The recognition that I was different in that way led to recognizing that I was different in other ways, too – specifically that I was a Christian who sought to live my faith seriously. Some may have expected that to be expressed as censure of their verbal habits, but when I didn't do that, they got to wondering just how I managed to avoid picking up this most obvious and contagious aspect of my environment. Nobody was proud of the fact that they swore, as evidenced by where and how they sought to curtail it (e.g. when they were trying to impress some girls, or around children.) I sensed that everyone wished they could swear less than they did, yet the habit had them in its clutches. They would have thought it was inevitable, but there I was (and a few others aboard with me), not succumbing to the tidal pull toward toilet mouth. I think it gave them hope. I know it ultimately provided me the opportunity to share with some of them why it was I didn't curse, and where they could find the strength to follow suit, if they wished.

From what I've seen, this aspect of public witness has been missing from the discussion of how we should be speaking. In my experience, even (and perhaps especially) in environments where profanity was not only unsurprising but as common as wall paint, people who do not conform their verbal habits to that environment are distinctive and noteworthy. What they do with that distinction is up to them. If they choose to emphasize how different they are, and how others should follow their example, it might send a different message than if they simply offer an alternative, a quiet witness that speech does not have to be profane to be effective. It may even open doors, as people seek refuge from the rising tide of caustic verbiage found in more and more places. Maybe St. Paul knew what he was speaking of when he says “Let your speech be gracious” (Colossians 4:6), because as I learned, our very patterns of speech can be a channel of grace to those around us – or not.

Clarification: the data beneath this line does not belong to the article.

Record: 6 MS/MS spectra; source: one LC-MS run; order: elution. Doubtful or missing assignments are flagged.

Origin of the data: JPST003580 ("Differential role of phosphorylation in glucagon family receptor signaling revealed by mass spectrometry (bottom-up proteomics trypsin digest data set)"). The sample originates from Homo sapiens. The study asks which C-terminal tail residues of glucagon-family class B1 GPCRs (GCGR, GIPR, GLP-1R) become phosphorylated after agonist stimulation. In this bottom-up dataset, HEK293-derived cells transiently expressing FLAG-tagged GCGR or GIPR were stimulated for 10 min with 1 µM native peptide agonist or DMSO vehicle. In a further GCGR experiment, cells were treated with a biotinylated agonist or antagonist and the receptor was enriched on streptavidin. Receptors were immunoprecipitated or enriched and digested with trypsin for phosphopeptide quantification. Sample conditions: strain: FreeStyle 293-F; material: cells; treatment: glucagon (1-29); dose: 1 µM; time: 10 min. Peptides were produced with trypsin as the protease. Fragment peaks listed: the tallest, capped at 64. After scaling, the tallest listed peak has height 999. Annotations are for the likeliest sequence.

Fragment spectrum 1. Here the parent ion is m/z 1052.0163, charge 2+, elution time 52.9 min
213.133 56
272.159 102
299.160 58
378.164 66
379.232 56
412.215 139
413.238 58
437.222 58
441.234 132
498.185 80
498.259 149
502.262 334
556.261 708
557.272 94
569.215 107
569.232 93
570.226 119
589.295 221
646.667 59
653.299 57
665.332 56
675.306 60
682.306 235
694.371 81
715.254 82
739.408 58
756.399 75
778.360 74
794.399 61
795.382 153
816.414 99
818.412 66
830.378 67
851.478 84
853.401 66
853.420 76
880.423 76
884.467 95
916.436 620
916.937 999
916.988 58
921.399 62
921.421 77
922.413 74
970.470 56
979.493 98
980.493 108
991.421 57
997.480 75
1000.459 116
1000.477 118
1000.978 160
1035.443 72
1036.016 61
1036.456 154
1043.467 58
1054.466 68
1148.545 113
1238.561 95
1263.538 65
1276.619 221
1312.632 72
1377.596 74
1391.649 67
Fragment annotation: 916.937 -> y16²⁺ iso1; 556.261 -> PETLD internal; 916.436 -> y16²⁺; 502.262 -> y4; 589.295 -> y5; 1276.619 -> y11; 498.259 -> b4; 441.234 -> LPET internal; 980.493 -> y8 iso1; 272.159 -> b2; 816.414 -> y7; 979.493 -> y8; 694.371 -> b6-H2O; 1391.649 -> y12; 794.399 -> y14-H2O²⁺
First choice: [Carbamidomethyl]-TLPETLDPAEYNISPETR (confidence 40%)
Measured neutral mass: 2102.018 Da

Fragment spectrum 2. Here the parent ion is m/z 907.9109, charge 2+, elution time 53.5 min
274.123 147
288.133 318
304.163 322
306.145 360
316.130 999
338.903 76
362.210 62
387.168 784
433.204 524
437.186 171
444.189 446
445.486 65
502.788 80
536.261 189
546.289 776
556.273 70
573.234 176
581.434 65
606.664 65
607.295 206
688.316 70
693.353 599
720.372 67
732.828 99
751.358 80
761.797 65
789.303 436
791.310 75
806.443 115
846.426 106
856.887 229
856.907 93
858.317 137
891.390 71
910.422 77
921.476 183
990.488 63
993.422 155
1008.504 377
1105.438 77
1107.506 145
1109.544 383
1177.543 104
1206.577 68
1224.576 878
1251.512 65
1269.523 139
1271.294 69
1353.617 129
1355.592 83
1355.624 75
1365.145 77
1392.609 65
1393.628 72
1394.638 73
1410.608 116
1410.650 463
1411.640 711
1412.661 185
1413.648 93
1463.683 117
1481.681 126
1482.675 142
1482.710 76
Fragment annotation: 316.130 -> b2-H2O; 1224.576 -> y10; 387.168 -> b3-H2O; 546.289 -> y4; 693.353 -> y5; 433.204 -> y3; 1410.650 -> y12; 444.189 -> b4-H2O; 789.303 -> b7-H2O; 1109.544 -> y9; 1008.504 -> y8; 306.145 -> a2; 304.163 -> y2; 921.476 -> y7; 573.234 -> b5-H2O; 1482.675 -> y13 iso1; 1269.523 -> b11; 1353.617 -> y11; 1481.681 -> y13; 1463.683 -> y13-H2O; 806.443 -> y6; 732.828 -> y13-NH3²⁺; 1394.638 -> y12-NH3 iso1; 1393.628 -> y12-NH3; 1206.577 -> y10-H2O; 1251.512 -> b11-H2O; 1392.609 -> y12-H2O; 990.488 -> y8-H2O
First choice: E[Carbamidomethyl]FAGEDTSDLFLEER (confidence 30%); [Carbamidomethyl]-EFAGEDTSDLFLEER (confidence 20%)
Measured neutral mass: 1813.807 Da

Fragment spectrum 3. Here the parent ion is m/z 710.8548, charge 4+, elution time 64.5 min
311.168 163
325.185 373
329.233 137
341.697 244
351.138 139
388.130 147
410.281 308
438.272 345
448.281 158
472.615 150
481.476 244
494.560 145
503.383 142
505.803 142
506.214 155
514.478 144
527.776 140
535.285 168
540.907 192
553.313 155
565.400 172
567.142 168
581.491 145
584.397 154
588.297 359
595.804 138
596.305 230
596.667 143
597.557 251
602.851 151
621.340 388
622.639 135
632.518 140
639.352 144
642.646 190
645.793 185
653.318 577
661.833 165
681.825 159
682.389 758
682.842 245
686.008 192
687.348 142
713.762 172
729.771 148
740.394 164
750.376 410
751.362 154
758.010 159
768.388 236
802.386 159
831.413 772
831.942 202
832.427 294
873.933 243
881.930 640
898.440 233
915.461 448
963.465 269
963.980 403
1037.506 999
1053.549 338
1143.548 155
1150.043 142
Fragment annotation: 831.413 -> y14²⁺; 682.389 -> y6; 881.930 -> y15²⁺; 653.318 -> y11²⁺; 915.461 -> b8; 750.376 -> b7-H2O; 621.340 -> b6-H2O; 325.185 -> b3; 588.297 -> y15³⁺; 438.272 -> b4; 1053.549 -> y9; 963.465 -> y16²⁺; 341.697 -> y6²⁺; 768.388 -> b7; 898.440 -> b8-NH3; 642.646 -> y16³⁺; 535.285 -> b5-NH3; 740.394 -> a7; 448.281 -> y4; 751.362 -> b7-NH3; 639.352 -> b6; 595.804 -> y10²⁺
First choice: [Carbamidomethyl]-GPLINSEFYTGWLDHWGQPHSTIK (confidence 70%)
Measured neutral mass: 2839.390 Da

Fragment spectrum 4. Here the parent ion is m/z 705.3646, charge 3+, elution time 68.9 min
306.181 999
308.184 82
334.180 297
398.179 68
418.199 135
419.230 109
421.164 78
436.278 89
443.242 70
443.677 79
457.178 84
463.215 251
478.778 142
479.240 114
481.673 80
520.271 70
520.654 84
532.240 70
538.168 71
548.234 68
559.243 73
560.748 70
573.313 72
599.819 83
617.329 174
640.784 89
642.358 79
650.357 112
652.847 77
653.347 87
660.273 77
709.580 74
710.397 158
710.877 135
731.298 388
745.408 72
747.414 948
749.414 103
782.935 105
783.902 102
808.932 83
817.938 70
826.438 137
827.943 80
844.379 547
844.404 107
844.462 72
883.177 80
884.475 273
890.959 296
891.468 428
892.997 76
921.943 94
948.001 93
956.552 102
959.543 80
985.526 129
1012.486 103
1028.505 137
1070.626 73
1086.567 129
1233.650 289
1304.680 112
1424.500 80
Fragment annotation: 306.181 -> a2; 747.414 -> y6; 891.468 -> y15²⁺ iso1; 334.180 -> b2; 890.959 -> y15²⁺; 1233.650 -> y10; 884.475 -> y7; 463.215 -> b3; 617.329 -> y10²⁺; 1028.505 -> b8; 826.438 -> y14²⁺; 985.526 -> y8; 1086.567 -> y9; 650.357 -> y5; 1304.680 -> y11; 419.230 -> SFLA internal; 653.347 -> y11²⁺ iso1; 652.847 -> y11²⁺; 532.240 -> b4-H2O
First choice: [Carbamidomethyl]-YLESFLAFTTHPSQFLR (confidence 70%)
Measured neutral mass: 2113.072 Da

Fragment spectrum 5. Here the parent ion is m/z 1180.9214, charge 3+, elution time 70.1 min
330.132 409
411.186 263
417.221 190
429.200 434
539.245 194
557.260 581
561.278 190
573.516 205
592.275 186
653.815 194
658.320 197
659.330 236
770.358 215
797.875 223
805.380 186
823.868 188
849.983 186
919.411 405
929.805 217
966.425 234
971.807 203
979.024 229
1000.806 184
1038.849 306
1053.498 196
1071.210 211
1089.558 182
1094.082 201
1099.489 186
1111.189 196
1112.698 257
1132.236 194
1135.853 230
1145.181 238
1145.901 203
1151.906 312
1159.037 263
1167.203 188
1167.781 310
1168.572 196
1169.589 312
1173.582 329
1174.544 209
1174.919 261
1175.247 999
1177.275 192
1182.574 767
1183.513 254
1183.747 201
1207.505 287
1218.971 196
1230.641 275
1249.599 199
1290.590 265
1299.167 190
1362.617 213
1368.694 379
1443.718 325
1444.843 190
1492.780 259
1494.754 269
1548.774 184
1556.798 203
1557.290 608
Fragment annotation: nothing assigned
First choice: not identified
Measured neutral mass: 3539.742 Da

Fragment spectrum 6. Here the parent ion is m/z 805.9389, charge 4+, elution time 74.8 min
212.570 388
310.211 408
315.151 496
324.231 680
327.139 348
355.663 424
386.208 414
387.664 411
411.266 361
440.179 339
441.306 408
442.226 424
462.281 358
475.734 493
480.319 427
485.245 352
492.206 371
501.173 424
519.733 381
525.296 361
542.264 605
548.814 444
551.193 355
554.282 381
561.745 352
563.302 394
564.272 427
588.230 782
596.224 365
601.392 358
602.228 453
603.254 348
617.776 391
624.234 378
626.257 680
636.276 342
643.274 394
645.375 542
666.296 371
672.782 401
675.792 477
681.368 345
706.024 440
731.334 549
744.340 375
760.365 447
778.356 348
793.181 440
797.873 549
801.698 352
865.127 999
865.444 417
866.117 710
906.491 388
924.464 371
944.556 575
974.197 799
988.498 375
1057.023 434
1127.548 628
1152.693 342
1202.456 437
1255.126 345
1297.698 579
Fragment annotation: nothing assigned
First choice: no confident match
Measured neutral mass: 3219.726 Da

I realize this goes against the cultural flow, particularly for those who equate profanity with some kind of emancipation. Our speech isn't just about us, what we want to say and how we choose to say it. Our speech is about helping others, hopefully toward grace. Maybe this isn't what is common in popular music, or what's found in popular Broadway musicals, but if we're to be God's people, we need to be conscious of what is forming our speech patterns, and whether what comes out of our mouths is gracious.

Because the world is listening.

Friday, March 04, 2016

Till everyone is blind

Someone I love dearly recently posted a link to an online article, praising it as profound wisdom. When another whom I love also admired the article, I clicked through and read for myself. Sadly, what I found was not wisdom. I found arguments that sounded reasonable, but at the heart of which lay deadly poison. I am so concerned for those whom I love, and for the author of the article (who is but expressing a popular sentiment), that I feel compelled to respond. But I didn't want to do it in bits and pieces in comment boxes, so I'm writing a post of my own.
You can read the column here. The author, ever so gently, excuses the sin of unforgiveness in the name of speaking for justice. She uses the example of Irish pub songs to springboard to the racial tensions in America. The reason this is so wrong is that unforgiveness is a deeper, more pernicious sin than racial injustice or cultural oppression. Unforgiveness can never be excused no matter how noble the rationale, and those who indulge it will ultimately lose all other goods, including justice, as bitterness and hatred consume their minds and souls.